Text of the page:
Can I just sound a warning bell for trying to persuade school to do all four/doing a fourth in own time. A girl in my year 13 English class did five AS levels last year. She very much underestimated the amount of work this was and ended up with Bs and Cs in all, rather than the As which she actually wanted and was perfectly able to get if she'd had the right amount of time. There's a reason why dropping an AS is recommended. Three As/A*s will looks better than four Bs.

Knowsabitabouteducation Mon 18-Mar-13 20:46:25

I agree, Tigerstripes.

Our education system is designed for students to do 3 A2s - that's what university entrance is based on.

A2s are more challenging than AS, and students maintain their grades because they are doing fewer subjects.

If the OP's DD is in an 11-18 school setting, she will have responsibilities beyond her academic studies, eg sports captain, house captain or even head girl, in addition to prefect duties. Given her interests, she will undoubtedly have a major role in the annual production. Does she want to give these wider interests up in the pursuit of an A2 that no one else is interested in?

As for the practicalities for the school, most school will keep the same option blocks from AS to A2, so can easily accommodate those students who want to do 4 or even 5 A2s. Perhaps there is a teacher retiring or moving on that is affecting the blocks. Perhaps the school really wants to discourage additional vanity A2s because their experience is that students do less well overall.

seeker Tue 19-Mar-13 09:04:30

Getorf- I do know what you mean- I'm having to stop myself pushing the university that's only 10 miles from our front door.......sad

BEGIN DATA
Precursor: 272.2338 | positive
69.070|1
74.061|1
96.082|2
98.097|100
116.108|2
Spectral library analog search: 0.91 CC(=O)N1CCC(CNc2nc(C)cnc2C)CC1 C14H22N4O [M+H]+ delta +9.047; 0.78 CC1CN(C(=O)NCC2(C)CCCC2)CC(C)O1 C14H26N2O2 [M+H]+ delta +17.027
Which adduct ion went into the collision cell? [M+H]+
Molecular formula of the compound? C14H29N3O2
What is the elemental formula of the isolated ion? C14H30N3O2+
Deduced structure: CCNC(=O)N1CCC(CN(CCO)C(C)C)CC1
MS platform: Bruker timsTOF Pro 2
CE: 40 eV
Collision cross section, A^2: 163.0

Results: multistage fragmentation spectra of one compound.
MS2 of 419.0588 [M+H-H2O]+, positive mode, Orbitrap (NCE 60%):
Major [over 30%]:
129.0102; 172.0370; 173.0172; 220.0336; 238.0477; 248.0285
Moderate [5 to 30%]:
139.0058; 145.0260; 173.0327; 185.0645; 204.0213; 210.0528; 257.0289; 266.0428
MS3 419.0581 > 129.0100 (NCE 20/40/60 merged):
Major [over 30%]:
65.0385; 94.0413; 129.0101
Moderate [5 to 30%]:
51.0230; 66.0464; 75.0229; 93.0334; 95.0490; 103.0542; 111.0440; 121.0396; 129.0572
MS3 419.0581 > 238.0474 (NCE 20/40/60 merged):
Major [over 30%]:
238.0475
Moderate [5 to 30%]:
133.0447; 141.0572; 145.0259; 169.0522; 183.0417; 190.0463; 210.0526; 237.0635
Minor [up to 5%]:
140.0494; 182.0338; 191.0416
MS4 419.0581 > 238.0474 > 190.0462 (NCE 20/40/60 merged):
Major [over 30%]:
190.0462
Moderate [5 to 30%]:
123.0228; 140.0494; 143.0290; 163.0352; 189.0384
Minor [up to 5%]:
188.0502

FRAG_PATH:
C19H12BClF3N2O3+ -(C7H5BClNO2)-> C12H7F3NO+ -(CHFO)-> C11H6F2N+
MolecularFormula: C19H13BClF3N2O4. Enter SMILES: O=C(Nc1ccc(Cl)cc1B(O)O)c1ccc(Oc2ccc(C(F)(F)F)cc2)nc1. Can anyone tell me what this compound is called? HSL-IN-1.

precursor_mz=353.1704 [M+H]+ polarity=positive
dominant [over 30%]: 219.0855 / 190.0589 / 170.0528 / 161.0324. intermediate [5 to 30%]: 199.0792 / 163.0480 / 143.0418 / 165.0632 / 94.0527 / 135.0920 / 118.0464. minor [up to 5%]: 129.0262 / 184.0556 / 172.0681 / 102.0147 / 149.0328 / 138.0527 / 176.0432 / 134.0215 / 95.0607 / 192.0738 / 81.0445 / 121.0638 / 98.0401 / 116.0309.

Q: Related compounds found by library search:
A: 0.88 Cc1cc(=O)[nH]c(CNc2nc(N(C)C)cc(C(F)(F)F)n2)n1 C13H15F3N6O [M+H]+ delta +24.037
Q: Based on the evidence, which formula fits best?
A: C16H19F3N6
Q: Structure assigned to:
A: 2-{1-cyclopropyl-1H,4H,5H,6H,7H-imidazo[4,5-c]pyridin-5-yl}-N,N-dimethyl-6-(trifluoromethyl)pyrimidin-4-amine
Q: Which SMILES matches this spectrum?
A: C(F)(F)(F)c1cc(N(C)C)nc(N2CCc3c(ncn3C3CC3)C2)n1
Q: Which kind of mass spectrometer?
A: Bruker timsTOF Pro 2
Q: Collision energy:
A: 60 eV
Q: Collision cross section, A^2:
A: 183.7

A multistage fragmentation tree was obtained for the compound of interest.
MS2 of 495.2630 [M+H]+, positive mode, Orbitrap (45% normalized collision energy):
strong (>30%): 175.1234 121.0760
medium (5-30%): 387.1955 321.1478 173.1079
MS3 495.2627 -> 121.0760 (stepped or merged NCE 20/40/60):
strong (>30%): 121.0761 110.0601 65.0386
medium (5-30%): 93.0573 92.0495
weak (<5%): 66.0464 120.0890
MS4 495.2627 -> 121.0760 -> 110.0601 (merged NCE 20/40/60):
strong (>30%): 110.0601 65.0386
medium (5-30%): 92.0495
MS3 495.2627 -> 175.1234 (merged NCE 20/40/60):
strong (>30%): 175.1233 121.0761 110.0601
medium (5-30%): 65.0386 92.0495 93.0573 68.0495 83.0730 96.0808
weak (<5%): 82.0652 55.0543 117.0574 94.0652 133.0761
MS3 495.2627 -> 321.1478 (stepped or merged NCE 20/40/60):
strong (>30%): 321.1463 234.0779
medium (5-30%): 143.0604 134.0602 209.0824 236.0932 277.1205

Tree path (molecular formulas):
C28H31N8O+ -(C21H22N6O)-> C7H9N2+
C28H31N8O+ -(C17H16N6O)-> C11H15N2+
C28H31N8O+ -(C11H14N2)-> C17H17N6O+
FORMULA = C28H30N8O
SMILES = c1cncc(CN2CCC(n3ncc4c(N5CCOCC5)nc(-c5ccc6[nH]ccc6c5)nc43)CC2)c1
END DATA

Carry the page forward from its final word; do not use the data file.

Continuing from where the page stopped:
Lots of kids at dd's school do 4 A2s- but the school only lets the ones they think will cope do it. You ask, are either told you can or you can't- then they try to timetable- blocking in everyone's 3 top choices, then trying to fit in the 4ths.

She's meeting the head of the 6th form tomorrow, so she should know more then. She is veering towards dropping English- I am still not sure what she should do for the best!

cory Wed 20-Mar-13 13:20:39

I would say drop the philosophy on the principle that a stage school might think dropping theatre studies when she was already doing it looks like lack of commitment and might be awkward to explain in interview without sounding half hearted about drama.

Dd is going to be in a similar situation in a few years time re the balance between academic and theatrical subjects. She is going to college to do English lit, History, Theatre Studies and the BTech in Acting. Hopefully this will still get her into university should she change her mind.

countrykitten Thu 21-Mar-13 15:33:41

I teach Theatre Studies and this combined with English and History is a great set of A Levels. Drop Philosophy.

GetOeuf Thu 21-Mar-13 15:43:59

How did it go with head of 6th form seeker?

lljkk Thu 21-Mar-13 19:08:05